What is plantar fasciitis?
The plantar fascia is a piece of strong connective tissue that runs along the bottom of the foot. It creates the foot’s arch, by connecting the heel bone to the toes, and is very important in assisting with walking.
Plantar fasciitis (or fasciopathy) is inflammation of the plantar fascia, either through overstretching, overuse, or a medical condition. It is also often associated with a heel spur, which is a bony prominence poking out from the heel bone. Many people can have heel spurs without any pain.
Who is at risk of getting plantar fasciitis?
Plantar fasciitis is most often associated with impact and running sports, especially those that involve toe running rather than heel running styles. It is common in people who have just increased their intensity of walking or running, putting additional strain on the plantar fascia.
It is also common in individuals with poor foot biomechanics that stress the plantar fascia, such as flat feet or weak foot arch control muscles. This causes repeated overstretching of the plantar fascia. Ageing and weight gain also places increased stress and tension on the plantar fascia.
Common signs and symptoms
Pain under the heel (often in the inside part)
Pain is worse in the morning when taking the first few steps
Pain after prolonged sitting or standing
Symptoms will improve with activity as the foot warms up
Pain after, but usually not during, exercise
Pain is worse when barefoot on hard surfaces and with stair climbing
Tips to help prevent the onset of plantar fasciitis
Maintaining a healthy weight to minimise stress on the plantar fascia
Wearing supportive shoes which have good arch support and absorption
Avoid going barefoot, especially on hard surfaces
Replacing running shoes every 6 months to 1 year before they stop supporting and cushioning the feet
Warm up before sport and allow adequate recovery time after training
When starting a new activity or exercise program, make sure to gradually ease into it
Avoid activities that cause pain
Management of plantar fasciitis initially focuses on reducing pain. This can be done by:
Modifying load by adjusting training volume, intensity, frequency etc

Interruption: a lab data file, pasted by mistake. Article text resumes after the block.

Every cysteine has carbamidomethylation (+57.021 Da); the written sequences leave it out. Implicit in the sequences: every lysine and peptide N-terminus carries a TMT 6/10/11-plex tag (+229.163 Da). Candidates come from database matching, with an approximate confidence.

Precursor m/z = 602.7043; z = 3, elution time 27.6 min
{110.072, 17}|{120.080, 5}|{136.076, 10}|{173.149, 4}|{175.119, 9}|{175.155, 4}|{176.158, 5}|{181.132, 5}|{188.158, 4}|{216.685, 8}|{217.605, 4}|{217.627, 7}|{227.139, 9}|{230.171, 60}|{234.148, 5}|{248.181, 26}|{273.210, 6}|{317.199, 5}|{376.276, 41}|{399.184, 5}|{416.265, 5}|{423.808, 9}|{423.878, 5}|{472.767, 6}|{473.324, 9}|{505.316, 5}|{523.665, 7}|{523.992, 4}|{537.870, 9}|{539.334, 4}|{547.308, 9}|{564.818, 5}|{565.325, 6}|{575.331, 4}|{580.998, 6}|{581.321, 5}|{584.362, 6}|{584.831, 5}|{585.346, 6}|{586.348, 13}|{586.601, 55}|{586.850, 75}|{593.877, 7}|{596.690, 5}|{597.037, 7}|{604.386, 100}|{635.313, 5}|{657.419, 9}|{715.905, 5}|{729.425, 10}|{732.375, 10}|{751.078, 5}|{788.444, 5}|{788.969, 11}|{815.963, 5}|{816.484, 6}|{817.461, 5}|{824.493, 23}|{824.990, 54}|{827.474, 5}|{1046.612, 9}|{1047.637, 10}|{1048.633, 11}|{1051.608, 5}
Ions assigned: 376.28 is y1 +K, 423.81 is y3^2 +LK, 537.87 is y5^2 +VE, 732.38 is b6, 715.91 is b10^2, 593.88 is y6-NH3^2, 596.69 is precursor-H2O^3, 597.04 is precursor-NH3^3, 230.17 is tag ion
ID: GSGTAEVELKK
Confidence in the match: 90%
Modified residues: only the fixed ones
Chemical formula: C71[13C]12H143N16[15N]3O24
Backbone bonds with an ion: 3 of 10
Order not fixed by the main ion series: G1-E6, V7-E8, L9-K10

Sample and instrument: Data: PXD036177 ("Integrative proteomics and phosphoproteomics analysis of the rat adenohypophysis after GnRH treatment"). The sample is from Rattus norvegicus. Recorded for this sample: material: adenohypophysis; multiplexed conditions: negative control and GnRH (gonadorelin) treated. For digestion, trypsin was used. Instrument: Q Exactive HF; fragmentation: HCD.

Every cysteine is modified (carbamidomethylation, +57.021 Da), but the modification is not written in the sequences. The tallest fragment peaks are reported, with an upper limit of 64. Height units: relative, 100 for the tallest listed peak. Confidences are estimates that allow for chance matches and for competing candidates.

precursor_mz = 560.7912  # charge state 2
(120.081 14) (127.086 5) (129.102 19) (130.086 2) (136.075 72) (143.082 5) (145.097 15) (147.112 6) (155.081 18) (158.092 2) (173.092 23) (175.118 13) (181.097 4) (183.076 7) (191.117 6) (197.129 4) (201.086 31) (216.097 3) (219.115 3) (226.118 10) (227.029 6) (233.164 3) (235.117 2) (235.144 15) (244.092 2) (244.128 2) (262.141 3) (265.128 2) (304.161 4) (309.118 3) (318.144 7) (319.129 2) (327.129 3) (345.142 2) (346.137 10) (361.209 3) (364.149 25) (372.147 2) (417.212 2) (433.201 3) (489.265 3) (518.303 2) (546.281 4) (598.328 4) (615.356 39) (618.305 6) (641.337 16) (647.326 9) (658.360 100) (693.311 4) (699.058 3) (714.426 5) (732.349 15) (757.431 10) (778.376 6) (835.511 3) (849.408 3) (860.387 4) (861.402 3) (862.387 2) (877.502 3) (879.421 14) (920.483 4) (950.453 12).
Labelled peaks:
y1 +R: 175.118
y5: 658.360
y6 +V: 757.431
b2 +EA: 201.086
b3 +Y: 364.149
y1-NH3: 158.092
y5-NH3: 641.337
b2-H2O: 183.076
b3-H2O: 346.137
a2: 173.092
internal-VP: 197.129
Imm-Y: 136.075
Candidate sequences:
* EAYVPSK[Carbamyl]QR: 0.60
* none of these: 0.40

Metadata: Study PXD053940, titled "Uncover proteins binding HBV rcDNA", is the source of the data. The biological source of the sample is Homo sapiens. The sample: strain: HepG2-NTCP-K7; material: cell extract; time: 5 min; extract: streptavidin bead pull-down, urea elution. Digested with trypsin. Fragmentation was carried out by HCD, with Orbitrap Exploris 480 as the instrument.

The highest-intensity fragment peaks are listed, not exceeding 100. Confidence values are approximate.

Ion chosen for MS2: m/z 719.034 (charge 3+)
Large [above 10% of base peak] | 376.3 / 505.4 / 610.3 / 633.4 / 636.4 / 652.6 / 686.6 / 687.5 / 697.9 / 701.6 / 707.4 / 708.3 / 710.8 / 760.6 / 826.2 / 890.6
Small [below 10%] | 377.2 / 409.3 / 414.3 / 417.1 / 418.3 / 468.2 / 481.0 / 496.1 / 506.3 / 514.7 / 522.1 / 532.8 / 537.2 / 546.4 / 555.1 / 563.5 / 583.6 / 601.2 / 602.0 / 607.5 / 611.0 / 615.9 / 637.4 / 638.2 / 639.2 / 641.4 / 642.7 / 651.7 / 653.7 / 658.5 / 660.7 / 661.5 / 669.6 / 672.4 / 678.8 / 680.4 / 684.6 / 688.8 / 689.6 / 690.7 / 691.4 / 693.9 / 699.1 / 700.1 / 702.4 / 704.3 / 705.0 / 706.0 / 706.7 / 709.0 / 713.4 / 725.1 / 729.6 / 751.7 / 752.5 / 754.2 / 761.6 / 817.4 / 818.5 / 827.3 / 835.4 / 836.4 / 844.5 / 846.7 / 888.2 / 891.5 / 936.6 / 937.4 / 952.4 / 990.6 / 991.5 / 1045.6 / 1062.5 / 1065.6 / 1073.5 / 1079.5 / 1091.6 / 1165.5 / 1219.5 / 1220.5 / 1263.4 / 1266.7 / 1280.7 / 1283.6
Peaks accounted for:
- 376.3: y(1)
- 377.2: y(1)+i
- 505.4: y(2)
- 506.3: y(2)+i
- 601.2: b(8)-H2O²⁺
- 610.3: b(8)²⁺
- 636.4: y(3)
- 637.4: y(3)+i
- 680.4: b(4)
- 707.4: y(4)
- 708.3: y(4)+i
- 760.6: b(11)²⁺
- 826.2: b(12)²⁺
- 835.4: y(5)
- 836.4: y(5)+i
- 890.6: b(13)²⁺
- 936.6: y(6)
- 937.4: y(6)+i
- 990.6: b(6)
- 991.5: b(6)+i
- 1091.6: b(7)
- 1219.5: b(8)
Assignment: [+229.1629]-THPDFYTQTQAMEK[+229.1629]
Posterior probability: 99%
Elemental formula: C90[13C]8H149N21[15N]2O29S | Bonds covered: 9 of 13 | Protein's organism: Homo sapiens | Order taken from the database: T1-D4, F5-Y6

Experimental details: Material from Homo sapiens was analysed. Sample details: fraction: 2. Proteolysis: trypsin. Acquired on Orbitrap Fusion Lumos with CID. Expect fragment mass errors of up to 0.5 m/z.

Modifying footwear. Avoid open-back shoes, sandals, thongs, any shoes without raised heels
Avoid going barefoot
Wearing orthotics to help distribute the pressure to the feet more evenly, and to stimulate the small foot muscles. Orthotics will provide good arch support, and may also include a heel lift.
Taking anti-inflammatories such as ibuprofen to help reduce pain and swelling
Taping to offload the plantar fascia and provide extra arch support while allowing the foot to heal
Regular icing to help reduce pain and swelling. Apply for 20minutes every couple of hours
Stretching of the plantar fascia and calf muscles to relieve pain
Once the pain begins to settle, treatment aims to improve strength and load capacity. Exercises focused on strengthening the calf and small foot muscles are prescribed and gradually progressed as the plantar fascia is able to tolerate more load. Once adequate strength is restored, we aim to work on power by adding speed elements to the strength work.
A physiotherapist will conduct a thorough assessment to determine what factors have contributed to the onset of plantar fasciitis. They will be able to provide expert advice on how to manage the condition, as well as use manual techniques to help release the plantar fascia. They will also provide a detailed exercise program that is tailored to the individual incorporating stretching and strengthening exercises.
For those who are runners, a running assessment would be undertaken to examine your running technique to look for any factors that may be contributing. Corrective strategies would then be taught to address the poor running techniques.
Examples of exercises
Plantar fascia stretch
Start by placing your toes up on the wall with the ball of the foot and heel on the ground. Lean into the wall slowly until you can feel a stretch in the bottom of your foot. Hold for one minute and repeat up to three times.
Begin by standing in front of a wall with one foot back behind you keeping your knee straight and heel on the floor. Bend your front knee and gently lean forward until the stretch is felt in the calf of the back leg. Hold for one minute.
Calf raise with rolled towel under toes
Fold a towel in half and roll from one end. Stand with the ball of your foot flat on the ground and your toes up on the roll. Slowly raise up onto your toes for 3 seconds, hold at the top for 3 seconds, and then slowly come down for three seconds.
If you are suffering from plantar fasciitis, and would like more information or help please call us on 9875 3760 or email us on firstname.lastname@example.org. We would be more than happy to assist you in your recovery.